Lightroom Performance Stats

For those of you interested in the Lightroom 1.1 performance, here are some stats I pulled from a recent wedding job.

The PC in use was my laptop computer with an Intel Core Duo T2300E 1.66 GHz running Windows XP SP2 and with 1 GB of RAM. Usually this machine is a good performer. The computer was manufactured in May 2006.

Now, the images that I exported were RAW files coming from my Canon 1ds mark II (60% of the images, usually 16 Megapixel) and the Canon 1d mark II N (40% of the images, usually 8 Megapixel). The average image size is thus 16×60%+8×40% = 12.8 Megapixel, about the size of a Canon 5D shot.

I typically turn and crop the images, adjust color and brightness, and remove noise. I exported the images to three resolutions: (a) original size in “Quality 85″, for posters and high-end prints, (b) contrained to 2496 pixels in “Quality 80″, for normal prints up to 8″x12″, and (c) constrained to 750 pixels in “Quality 70″, for web use and email.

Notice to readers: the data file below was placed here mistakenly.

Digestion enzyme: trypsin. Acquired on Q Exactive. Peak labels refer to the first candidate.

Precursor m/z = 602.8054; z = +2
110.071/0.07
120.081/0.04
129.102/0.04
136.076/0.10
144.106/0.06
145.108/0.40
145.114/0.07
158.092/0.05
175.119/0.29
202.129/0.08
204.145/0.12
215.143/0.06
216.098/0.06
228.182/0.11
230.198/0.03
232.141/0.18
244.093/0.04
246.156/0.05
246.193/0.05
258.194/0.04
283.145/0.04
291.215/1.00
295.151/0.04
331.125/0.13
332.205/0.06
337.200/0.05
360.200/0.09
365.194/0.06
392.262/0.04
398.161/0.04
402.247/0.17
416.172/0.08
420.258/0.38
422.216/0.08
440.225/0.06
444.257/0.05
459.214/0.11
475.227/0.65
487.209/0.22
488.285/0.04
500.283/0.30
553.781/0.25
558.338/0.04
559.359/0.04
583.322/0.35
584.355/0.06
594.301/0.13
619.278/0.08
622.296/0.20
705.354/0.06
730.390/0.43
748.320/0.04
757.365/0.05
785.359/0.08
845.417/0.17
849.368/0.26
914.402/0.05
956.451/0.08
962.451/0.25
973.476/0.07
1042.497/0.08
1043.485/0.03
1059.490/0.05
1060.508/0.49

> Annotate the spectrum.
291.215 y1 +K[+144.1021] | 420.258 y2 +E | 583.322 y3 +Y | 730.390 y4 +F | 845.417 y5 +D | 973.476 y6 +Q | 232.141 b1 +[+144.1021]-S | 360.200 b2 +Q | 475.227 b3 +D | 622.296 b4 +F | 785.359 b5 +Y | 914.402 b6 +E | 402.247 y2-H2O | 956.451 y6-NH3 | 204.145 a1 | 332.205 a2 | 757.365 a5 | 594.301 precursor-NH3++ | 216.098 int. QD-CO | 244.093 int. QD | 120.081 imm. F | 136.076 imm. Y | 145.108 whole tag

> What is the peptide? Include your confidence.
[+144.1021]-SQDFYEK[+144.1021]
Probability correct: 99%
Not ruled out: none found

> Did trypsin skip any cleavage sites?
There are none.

As Lightroom seems to behave strangely when you are running more than one export job at the same time (see previous post), I had to do three exports in total. Exporting the 764 images took each time 112 minutes, i.e. 8.8 seconds per image, or 0.7 seconds per Megapixel. The size of the resulting image does not affect process time in any way. This makes sense as the operations are performed on the high resolution image anyway. The image will only be resized and written to disk once all the steps have been done. From this, I think Adobe should consider having a “multiple size” output option. As most of the processing time is spent on processing the image, this would mean a huge performance increase for those exporting the same set of images to different sizes. Just let the user select (up to) three constrained export sizes!

Anyway, the resulting image files were on average 2.4 MB in size for the high-res files, 782 KB for the “2496 constrained” files, and 111 KB for the “750 constrained” files. Image quality was good, as expected.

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